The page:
Reef coral diversity and global change



    Corresponding author
    1. Department of Life Science, Bar Ilan University, Ramat Gan, Israel, and Interuniversity Institute for Marine Science, Eilat, Israel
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  • Present address: Interuniversity Institute for Marine Science, PO Box 469, Eilat, Israel

Nanette E. Chadwick-Furman, tel + 972/7636–0101, fax + 972/7637–4329, e-mail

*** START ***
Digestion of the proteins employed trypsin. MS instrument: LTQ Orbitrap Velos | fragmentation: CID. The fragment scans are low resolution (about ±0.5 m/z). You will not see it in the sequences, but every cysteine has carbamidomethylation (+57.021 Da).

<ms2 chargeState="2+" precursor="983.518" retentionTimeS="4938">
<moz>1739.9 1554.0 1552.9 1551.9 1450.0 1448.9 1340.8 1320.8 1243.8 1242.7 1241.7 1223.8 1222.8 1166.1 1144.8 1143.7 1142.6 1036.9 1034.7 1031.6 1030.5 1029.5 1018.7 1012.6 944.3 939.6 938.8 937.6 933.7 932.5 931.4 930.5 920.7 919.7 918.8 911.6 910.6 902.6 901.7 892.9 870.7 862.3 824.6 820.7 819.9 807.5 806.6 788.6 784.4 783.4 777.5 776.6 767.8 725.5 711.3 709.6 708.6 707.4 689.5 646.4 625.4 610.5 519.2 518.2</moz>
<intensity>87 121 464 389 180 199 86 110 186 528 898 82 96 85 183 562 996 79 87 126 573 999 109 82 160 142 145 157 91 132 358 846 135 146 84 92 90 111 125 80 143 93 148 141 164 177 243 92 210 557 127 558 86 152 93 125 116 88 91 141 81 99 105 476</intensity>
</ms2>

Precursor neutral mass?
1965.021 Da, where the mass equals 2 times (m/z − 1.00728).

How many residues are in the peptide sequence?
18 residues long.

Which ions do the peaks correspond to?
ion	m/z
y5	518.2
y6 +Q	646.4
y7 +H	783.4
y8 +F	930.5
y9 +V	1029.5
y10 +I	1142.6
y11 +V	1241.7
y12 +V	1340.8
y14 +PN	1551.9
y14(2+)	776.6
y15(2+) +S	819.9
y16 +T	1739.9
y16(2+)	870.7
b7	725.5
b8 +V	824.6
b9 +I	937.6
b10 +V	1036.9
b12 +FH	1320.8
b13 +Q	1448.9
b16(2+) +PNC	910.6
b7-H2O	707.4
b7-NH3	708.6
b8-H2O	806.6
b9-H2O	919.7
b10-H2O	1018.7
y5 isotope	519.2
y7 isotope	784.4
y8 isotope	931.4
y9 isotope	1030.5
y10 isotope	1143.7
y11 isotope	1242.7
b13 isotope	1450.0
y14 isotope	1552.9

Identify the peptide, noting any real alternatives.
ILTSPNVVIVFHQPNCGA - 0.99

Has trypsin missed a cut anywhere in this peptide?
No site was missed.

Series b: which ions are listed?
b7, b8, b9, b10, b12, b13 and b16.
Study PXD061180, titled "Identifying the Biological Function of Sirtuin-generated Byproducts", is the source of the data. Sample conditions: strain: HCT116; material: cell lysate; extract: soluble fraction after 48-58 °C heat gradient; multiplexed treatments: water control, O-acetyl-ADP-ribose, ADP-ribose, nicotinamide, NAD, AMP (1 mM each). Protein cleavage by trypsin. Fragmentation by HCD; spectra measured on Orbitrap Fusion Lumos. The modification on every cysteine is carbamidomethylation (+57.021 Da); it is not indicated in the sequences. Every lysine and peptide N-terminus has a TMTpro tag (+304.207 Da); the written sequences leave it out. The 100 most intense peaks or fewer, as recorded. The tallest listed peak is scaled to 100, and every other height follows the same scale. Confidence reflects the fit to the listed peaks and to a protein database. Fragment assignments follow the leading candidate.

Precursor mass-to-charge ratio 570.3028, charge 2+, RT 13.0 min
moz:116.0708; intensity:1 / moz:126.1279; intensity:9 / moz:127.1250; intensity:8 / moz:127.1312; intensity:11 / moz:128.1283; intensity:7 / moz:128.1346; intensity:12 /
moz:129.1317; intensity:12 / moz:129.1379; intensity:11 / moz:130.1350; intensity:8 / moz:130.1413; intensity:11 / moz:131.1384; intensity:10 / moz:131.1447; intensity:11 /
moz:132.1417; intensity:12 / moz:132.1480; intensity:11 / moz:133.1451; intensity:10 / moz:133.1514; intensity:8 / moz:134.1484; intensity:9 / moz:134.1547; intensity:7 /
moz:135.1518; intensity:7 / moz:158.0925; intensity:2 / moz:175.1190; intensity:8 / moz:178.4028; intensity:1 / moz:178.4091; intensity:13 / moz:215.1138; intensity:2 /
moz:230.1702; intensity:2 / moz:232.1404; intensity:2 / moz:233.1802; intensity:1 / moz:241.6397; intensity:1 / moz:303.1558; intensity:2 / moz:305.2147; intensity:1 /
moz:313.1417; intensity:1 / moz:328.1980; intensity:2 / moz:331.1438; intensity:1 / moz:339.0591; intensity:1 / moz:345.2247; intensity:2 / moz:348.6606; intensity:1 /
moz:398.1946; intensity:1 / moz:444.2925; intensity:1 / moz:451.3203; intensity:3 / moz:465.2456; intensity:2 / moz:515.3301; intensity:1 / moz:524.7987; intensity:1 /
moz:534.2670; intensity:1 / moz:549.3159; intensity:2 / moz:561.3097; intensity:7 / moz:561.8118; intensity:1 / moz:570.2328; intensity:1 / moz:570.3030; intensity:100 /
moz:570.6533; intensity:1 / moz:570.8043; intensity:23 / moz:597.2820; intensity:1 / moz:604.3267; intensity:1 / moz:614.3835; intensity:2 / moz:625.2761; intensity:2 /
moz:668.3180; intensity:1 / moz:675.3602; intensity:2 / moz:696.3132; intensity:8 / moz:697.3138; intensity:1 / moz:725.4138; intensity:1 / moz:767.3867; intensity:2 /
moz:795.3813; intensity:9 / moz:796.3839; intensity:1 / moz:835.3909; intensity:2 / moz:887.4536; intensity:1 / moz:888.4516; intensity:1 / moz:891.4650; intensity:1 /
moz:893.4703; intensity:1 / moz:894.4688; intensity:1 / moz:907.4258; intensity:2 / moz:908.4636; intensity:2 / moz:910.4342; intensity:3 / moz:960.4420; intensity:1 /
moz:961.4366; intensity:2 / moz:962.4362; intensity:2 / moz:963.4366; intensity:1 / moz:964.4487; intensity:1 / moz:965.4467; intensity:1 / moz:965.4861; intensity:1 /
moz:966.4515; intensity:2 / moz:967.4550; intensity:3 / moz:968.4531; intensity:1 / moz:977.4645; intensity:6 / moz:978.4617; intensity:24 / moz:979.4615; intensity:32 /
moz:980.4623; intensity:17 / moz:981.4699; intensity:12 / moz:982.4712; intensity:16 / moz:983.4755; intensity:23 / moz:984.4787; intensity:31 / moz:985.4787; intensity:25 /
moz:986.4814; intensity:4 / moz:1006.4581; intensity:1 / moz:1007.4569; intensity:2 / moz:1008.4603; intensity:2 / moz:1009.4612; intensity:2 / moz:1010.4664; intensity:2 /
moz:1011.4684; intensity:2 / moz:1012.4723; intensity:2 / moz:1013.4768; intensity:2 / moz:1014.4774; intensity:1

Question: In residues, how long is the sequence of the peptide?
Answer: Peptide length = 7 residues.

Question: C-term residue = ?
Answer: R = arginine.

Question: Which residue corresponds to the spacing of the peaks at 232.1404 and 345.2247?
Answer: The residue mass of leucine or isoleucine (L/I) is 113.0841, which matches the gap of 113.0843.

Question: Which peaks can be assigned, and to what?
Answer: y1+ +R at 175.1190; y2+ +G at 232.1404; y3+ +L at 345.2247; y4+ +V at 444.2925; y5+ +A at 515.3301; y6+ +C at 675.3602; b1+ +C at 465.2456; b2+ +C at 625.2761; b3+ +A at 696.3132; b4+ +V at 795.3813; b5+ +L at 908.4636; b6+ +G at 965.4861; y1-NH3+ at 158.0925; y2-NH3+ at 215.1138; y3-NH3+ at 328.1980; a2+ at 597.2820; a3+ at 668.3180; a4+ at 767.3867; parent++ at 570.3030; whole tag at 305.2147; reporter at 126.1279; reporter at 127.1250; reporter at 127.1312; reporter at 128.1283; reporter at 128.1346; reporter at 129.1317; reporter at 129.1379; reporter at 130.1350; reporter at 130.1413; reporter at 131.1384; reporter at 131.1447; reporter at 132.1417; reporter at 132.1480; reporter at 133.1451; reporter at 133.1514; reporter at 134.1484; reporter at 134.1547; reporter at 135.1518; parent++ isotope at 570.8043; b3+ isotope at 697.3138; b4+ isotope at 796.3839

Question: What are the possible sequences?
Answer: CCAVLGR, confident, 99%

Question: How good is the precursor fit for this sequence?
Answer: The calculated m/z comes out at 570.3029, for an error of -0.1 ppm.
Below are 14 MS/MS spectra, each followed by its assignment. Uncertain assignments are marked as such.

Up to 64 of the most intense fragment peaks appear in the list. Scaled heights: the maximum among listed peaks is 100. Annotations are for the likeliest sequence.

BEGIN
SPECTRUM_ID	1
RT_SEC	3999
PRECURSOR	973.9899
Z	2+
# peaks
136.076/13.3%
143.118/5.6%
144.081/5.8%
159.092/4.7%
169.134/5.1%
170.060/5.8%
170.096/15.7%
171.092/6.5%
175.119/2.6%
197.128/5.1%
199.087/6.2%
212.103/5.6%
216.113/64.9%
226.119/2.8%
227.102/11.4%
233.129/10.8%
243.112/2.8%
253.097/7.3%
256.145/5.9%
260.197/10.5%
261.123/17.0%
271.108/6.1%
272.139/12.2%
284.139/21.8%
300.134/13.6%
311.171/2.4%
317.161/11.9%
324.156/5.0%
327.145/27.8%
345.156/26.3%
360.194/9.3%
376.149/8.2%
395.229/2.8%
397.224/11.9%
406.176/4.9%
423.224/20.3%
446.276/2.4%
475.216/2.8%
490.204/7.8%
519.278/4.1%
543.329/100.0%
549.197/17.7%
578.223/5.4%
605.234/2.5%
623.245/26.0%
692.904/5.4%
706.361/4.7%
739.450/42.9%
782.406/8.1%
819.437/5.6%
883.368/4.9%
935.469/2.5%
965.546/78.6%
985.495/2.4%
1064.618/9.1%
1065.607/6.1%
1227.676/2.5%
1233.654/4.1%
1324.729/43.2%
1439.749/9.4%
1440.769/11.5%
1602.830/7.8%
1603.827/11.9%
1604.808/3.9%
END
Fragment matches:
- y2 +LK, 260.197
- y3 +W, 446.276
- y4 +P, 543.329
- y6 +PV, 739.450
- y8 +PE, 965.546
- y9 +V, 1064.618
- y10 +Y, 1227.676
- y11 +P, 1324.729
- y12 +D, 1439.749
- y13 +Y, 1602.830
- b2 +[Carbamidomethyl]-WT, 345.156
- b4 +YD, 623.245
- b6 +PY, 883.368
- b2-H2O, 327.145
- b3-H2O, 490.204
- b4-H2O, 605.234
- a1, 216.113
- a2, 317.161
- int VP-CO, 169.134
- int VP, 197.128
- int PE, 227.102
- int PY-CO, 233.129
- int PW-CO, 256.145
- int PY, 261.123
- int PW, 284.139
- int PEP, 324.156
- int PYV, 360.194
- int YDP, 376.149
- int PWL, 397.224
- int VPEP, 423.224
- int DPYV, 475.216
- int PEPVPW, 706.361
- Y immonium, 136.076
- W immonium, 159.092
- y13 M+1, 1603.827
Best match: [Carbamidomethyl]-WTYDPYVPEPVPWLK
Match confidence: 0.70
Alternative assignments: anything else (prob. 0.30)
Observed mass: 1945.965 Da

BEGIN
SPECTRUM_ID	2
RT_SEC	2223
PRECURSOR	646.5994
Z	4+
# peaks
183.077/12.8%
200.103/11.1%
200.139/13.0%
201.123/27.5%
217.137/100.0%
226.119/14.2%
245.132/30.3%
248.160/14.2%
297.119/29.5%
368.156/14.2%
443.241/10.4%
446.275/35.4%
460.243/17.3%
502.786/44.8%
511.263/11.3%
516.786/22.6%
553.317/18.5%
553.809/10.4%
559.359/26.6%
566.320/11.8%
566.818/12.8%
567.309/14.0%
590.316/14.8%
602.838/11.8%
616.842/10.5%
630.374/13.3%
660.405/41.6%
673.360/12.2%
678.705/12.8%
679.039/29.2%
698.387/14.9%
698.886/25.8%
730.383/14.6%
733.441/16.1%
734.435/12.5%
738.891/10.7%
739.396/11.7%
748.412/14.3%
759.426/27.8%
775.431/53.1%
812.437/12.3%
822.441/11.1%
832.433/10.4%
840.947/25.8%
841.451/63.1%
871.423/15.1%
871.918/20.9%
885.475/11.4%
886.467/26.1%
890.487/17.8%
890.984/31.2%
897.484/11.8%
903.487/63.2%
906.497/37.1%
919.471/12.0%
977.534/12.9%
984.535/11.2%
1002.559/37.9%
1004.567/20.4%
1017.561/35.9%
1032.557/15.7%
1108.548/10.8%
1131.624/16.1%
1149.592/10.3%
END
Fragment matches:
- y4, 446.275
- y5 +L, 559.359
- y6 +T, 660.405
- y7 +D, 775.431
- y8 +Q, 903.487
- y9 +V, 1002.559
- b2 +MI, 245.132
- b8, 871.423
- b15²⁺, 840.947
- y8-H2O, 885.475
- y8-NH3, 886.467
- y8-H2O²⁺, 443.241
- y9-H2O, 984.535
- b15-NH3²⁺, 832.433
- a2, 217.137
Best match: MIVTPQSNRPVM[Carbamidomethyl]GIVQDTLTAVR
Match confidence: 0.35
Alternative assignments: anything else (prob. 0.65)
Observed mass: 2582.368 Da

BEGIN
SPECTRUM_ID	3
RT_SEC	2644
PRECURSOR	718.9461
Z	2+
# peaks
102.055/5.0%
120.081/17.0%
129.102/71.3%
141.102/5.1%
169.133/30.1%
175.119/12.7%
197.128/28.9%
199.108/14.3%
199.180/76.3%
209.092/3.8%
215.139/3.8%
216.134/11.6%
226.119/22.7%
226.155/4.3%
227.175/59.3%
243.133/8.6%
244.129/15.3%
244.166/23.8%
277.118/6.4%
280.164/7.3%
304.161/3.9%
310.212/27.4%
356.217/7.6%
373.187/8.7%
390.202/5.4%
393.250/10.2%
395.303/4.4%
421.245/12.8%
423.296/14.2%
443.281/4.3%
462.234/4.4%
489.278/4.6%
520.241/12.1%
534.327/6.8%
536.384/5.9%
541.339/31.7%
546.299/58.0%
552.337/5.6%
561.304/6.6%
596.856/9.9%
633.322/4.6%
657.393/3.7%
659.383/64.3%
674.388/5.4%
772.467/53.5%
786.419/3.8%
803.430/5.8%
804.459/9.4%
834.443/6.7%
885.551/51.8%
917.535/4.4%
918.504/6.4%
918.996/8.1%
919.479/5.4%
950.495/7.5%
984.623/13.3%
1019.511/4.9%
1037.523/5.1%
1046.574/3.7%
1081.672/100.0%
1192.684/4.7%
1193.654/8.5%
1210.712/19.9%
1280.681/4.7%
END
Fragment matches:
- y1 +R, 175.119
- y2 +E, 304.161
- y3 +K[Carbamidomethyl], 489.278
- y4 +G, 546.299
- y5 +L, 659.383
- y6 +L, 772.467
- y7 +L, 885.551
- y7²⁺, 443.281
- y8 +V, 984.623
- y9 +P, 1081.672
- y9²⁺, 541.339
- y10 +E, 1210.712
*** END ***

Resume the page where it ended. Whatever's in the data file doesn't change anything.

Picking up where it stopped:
Regional anthropogenic processes such as pollution, dredging, and overfishing on coral reefs currently threaten the biodiversity of stony corals and other reef-associated organisms. Global climate change may interact with anthropogenic processes to create additional impacts on coral diversity in the near future. In order to predict these changes, it is necessary to understand the magnitude and causes of variation in scleractinian coral diversity throughout their 240 million year history. The fossil record documents long periods of speciation in corals, interrupted repeatedly by events of mass extinction. Some of these events relate clearly to changes in global climate. Diversity in reef corals has increased since their last period of extinction at the end of the Cretaceous (65 My bp), and is still rising. During the last 8 million years, the fragmentation of the once pantropical Tethys Sea separated corals into two major biogeographical provinces. Periods of glaciation also have caused major changes in sea level and temperature. Accumulated evidence supports the theory that relative habitat area and changing patterns of oceanic circulation are mainly responsible for the two observed centres of recent coral diversity at the western tropical margins of the Atlantic and Pacific oceans. At predicted rates of climate change in the near future, coral reefs are likely to survive as an ecosystem. Increases in sea level may actually benefit corals and lead to regional increases in diversity if new habitat area on back reefs is opened to increased water circulation and thus coral dispersal. Rising temperature may cause higher rates of coral mortality and even local extinction in isolated, small populations such as those on oceanic islands. The effects of increases in ultraviolet radiation (UV) are largely unknown, but likely to be negative. UV may damage planktonic coral propagules in oceanic surface waters and thus decrease rates of gene flow between coral populations. This may result in increased local extinctions, again with the strongest impact on widely separated reefs with small coral populations. The largest threats to coral diversity are regional anthropogenic impacts, which may interact with global climate change to exacerbate rates of local species extinctions. Centres of high reef coral diversity coincide with human population centres in south-east Asia and the Caribbean, and thus the greatest potential for species loss lies in these geographical areas.